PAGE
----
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Daily Audio Newscast - May 10, 2024

News from around the nation.

Audio file

Louisiana teachers worry about state constitution changes. Ohio experts support a $15 minimum wage for 1 million people. An Illinois mother seeks passage of a medical aid-in-dying bill. And Mississippi advocates push for restored voting rights for people with felony convictions.


The Public News Service Daily Newscast, Friday, May 10th, 2024.

I'm Farah Siddiqui.

Panera Bread has pulled the charge line of caffeinated drinks from their menu after a number of wrongful death lawsuits.

ABC News says the line was introduced just two years ago in 2022 and included charged lemonade and charged sip drinks.

And teachers in Louisiana are trying to stop an upcoming constitutional convention proposed by Governor Jeff Landry.

More from Frida Ross.

The governor is demanding that state legislators and 27 of his appointees convene from May 20th through June 3rd to rewrite the state's constitution.

Baton Rouge first grade teacher Jared Guidry says she's concerned.

I have been emailing all of my representatives saying this is too rushed.

This is not a good idea.

Something's going to get missed.

Something's going to be done wrong.

You cannot effectively go through this document in a matter of weeks.

K-12 funding, retirement security for teachers, school bus drivers and other public employees who don't pay into the Social Security System are protected in the current constitution.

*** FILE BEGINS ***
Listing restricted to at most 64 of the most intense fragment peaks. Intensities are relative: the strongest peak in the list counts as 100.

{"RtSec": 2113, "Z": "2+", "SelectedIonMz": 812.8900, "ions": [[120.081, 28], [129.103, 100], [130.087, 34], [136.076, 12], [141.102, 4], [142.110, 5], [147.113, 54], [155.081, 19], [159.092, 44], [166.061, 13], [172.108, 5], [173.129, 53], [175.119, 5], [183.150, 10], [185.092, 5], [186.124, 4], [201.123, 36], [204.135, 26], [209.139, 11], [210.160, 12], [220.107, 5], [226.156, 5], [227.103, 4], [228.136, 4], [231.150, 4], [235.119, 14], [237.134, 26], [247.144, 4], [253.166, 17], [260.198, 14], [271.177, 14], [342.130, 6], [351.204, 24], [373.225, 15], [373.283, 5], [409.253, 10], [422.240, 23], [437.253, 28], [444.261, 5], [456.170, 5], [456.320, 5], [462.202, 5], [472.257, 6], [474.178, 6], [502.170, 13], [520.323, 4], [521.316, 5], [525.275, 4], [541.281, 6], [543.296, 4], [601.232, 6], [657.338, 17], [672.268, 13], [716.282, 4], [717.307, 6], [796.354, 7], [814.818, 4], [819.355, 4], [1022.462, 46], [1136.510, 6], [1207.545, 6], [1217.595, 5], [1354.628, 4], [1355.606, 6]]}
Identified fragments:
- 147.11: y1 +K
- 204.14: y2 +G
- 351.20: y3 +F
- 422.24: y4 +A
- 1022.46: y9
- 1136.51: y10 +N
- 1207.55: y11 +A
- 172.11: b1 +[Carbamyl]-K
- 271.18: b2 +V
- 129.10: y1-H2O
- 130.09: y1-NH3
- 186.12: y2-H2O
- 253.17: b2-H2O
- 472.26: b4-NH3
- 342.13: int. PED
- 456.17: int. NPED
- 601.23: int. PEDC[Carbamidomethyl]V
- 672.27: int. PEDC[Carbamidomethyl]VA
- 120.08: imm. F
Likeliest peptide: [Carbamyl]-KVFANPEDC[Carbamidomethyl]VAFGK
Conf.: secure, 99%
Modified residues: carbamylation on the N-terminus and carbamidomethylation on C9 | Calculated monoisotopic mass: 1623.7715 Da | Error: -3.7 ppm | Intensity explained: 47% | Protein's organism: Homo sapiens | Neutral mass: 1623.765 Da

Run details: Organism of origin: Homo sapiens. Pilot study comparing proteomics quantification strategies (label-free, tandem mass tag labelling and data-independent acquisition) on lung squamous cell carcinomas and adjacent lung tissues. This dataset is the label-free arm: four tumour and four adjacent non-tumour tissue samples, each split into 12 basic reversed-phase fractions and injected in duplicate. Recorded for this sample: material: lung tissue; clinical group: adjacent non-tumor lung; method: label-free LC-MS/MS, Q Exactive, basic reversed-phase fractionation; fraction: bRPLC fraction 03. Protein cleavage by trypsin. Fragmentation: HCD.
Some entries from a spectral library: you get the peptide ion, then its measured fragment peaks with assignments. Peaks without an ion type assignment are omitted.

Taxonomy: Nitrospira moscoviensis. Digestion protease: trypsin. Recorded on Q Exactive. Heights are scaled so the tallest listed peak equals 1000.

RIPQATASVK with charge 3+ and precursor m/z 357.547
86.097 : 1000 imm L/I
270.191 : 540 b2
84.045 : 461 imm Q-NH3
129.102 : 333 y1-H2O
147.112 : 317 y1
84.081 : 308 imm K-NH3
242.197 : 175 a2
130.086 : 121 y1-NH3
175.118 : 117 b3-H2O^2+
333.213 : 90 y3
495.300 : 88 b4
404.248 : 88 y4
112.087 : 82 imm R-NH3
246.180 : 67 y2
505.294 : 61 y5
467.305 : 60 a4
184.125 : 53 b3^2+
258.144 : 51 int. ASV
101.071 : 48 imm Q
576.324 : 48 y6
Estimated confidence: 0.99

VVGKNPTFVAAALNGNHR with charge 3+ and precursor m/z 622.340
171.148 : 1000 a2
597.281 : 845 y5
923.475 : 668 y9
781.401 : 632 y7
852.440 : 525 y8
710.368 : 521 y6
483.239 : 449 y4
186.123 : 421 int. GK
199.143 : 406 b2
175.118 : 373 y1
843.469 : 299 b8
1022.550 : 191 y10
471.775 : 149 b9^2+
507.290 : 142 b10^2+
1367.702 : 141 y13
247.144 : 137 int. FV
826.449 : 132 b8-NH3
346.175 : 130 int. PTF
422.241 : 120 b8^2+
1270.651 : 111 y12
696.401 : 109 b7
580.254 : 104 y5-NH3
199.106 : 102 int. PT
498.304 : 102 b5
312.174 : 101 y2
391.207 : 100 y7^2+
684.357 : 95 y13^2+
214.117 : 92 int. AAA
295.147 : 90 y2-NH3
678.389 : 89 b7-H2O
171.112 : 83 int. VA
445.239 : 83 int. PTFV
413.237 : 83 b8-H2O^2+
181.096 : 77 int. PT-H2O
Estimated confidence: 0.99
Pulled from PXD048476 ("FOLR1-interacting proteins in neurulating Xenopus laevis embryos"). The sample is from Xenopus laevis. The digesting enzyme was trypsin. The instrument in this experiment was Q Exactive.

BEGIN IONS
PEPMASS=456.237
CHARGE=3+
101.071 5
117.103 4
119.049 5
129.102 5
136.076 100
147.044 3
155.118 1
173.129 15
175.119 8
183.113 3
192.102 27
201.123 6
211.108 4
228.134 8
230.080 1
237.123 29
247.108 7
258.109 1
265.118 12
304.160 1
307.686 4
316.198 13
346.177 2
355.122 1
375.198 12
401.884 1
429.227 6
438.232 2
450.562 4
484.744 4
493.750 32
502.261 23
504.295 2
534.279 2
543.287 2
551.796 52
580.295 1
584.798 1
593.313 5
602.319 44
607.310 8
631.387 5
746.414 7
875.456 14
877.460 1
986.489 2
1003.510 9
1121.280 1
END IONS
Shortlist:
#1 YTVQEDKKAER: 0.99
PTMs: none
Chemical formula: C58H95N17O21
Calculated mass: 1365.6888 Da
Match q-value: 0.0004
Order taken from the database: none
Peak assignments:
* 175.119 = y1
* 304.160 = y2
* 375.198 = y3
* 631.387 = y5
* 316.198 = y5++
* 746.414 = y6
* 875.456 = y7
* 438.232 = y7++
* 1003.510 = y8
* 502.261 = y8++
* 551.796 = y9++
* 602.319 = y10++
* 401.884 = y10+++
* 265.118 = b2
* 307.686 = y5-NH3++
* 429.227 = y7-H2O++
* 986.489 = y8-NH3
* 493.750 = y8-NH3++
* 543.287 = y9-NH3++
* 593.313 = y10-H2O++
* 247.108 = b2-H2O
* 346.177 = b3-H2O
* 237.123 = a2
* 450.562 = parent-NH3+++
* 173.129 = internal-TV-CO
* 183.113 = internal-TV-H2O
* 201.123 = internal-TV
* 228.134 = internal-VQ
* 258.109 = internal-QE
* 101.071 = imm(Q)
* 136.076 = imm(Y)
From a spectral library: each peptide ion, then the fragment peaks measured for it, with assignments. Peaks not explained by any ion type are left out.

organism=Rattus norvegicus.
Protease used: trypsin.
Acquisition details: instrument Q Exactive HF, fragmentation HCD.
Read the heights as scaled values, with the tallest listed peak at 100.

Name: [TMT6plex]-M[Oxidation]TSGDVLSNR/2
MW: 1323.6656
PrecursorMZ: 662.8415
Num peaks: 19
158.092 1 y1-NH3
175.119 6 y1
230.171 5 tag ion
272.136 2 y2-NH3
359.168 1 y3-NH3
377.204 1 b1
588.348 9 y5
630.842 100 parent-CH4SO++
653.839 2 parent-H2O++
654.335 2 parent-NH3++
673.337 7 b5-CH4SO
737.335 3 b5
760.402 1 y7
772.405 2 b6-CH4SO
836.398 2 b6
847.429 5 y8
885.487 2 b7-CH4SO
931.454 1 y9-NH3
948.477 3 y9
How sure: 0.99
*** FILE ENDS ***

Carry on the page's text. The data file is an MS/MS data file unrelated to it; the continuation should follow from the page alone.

Petitions opposing the convention can be found on the Louisiana Federation of Teachers website.

Wisconsin's clean energy portfolio is growing.

Communities seeing the transition happen at their doorstep might get benefits, but sometimes have questions about the scope of these projects.

As Mike Bowen reports, a new grant could help deliver the facts.

The University of Wisconsin-Madison extension has received a $1 million federal grant to educate towns and cities about large scale solar, wind and similar development in their areas.

The extension, Sherry Grutter says the outreach strikes a balance between boosting the clean energy transition and factoring in local feedback from community interests.

Looking at endangered species in the area, will they be protected to what happens to the water and the wells?

Grutter says they'll also use the listening sessions to help dispel misinformation about renewable energy.

This type of engagement comes as hundreds of locally adopted restrictions for wind and solar development surface around the U.S.

A Chicago mom who lost her son to cancer in 2022 is using the occasion of Mother's Day to call on Illinois lawmakers to pass medical aid in dying legislation.

Susie Flack's 34 year old son, Andrew, was a special education teacher and avid hockey player living in California when he learned his cancer was terminal.

Rather than return to his home state, he stayed in California where medical aid in dying is legal.

Now, with such legislation under consideration by Illinois lawmakers, Susie Flack is using social media to urge its passage.

Like I said in the video, I didn't realize how horrific cancer was.